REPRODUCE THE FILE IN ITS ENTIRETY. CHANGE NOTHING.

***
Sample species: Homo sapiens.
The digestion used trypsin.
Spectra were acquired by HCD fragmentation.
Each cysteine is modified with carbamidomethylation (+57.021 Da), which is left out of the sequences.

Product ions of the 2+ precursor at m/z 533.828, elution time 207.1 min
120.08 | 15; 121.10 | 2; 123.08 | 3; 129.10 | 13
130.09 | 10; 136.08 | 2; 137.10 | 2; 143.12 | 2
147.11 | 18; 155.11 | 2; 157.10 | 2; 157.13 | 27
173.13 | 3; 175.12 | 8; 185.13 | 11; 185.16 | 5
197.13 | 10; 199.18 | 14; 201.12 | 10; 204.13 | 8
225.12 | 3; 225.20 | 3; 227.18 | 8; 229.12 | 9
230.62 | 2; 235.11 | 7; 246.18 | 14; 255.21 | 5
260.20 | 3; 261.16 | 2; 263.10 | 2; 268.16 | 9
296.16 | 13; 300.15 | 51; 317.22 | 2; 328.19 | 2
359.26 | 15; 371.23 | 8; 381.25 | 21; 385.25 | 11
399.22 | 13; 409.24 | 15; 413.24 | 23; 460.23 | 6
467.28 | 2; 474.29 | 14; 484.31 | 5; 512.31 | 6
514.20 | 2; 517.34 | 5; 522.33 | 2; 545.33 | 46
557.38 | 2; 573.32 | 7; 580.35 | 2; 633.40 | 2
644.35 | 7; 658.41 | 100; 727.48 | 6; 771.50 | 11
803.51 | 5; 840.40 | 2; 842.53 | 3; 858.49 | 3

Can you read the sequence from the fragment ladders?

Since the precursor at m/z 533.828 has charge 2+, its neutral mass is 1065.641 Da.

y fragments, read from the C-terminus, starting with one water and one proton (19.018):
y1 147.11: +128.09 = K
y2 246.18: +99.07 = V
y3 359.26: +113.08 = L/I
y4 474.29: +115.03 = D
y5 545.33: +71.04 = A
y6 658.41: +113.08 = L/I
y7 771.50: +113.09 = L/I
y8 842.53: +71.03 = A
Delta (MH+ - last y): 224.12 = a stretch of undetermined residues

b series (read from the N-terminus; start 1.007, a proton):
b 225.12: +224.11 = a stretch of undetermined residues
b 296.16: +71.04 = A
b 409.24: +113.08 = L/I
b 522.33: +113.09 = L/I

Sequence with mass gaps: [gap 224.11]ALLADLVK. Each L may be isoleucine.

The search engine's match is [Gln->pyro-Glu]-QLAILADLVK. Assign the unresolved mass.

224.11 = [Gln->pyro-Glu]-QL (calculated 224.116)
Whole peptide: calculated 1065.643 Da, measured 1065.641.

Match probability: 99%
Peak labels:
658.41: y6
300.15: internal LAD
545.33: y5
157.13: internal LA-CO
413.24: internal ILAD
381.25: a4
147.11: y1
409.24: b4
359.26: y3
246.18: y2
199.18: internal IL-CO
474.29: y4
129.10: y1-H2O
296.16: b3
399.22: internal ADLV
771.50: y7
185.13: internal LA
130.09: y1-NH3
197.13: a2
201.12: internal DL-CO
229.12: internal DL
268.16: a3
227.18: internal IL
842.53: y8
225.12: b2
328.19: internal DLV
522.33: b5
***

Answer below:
Sample species: Homo sapiens.
The digestion used trypsin.
Spectra were acquired by HCD fragmentation.
Each cysteine is modified with carbamidomethylation (+57.021 Da), which is left out of the sequences.

Product ions of the 2+ precursor at m/z 533.828, elution time 207.1 min
120.08 | 15; 121.10 | 2; 123.08 | 3; 129.10 | 13
130.09 | 10; 136.08 | 2; 137.10 | 2; 143.12 | 2
147.11 | 18; 155.11 | 2; 157.10 | 2; 157.13 | 27
173.13 | 3; 175.12 | 8; 185.13 | 11; 185.16 | 5
197.13 | 10; 199.18 | 14; 201.12 | 10; 204.13 | 8
225.12 | 3; 225.20 | 3; 227.18 | 8; 229.12 | 9
230.62 | 2; 235.11 | 7; 246.18 | 14; 255.21 | 5
260.20 | 3; 261.16 | 2; 263.10 | 2; 268.16 | 9
296.16 | 13; 300.15 | 51; 317.22 | 2; 328.19 | 2
359.26 | 15; 371.23 | 8; 381.25 | 21; 385.25 | 11
399.22 | 13; 409.24 | 15; 413.24 | 23; 460.23 | 6
467.28 | 2; 474.29 | 14; 484.31 | 5; 512.31 | 6
514.20 | 2; 517.34 | 5; 522.33 | 2; 545.33 | 46
557.38 | 2; 573.32 | 7; 580.35 | 2; 633.40 | 2
644.35 | 7; 658.41 | 100; 727.48 | 6; 771.50 | 11
803.51 | 5; 840.40 | 2; 842.53 | 3; 858.49 | 3

Can you read the sequence from the fragment ladders?

Since the precursor at m/z 533.828 has charge 2+, its neutral mass is 1065.641 Da.

y fragments, read from the C-terminus, starting with one water and one proton (19.018):
y1 147.11: +128.09 = K
y2 246.18: +99.07 = V
y3 359.26: +113.08 = L/I
y4 474.29: +115.03 = D
y5 545.33: +71.04 = A
y6 658.41: +113.08 = L/I
y7 771.50: +113.09 = L/I
y8 842.53: +71.03 = A
Delta (MH+ - last y): 224.12 = a stretch of undetermined residues

b series (read from the N-terminus; start 1.007, a proton):
b 225.12: +224.11 = a stretch of undetermined residues
b 296.16: +71.04 = A
b 409.24: +113.08 = L/I
b 522.33: +113.09 = L/I

Sequence with mass gaps: [gap 224.11]ALLADLVK. Each L may be isoleucine.

The search engine's match is [Gln->pyro-Glu]-QLAILADLVK. Assign the unresolved mass.

224.11 = [Gln->pyro-Glu]-QL (calculated 224.116)
Whole peptide: calculated 1065.643 Da, measured 1065.641.

Match probability: 99%
Peak labels:
658.41: y6
300.15: internal LAD
545.33: y5
157.13: internal LA-CO
413.24: internal ILAD
381.25: a4
147.11: y1
409.24: b4
359.26: y3
246.18: y2
199.18: internal IL-CO
474.29: y4
129.10: y1-H2O
296.16: b3
399.22: internal ADLV
771.50: y7
185.13: internal LA
130.09: y1-NH3
197.13: a2
201.12: internal DL-CO
229.12: internal DL
268.16: a3
227.18: internal IL
842.53: y8
225.12: b2
328.19: internal DLV
522.33: b5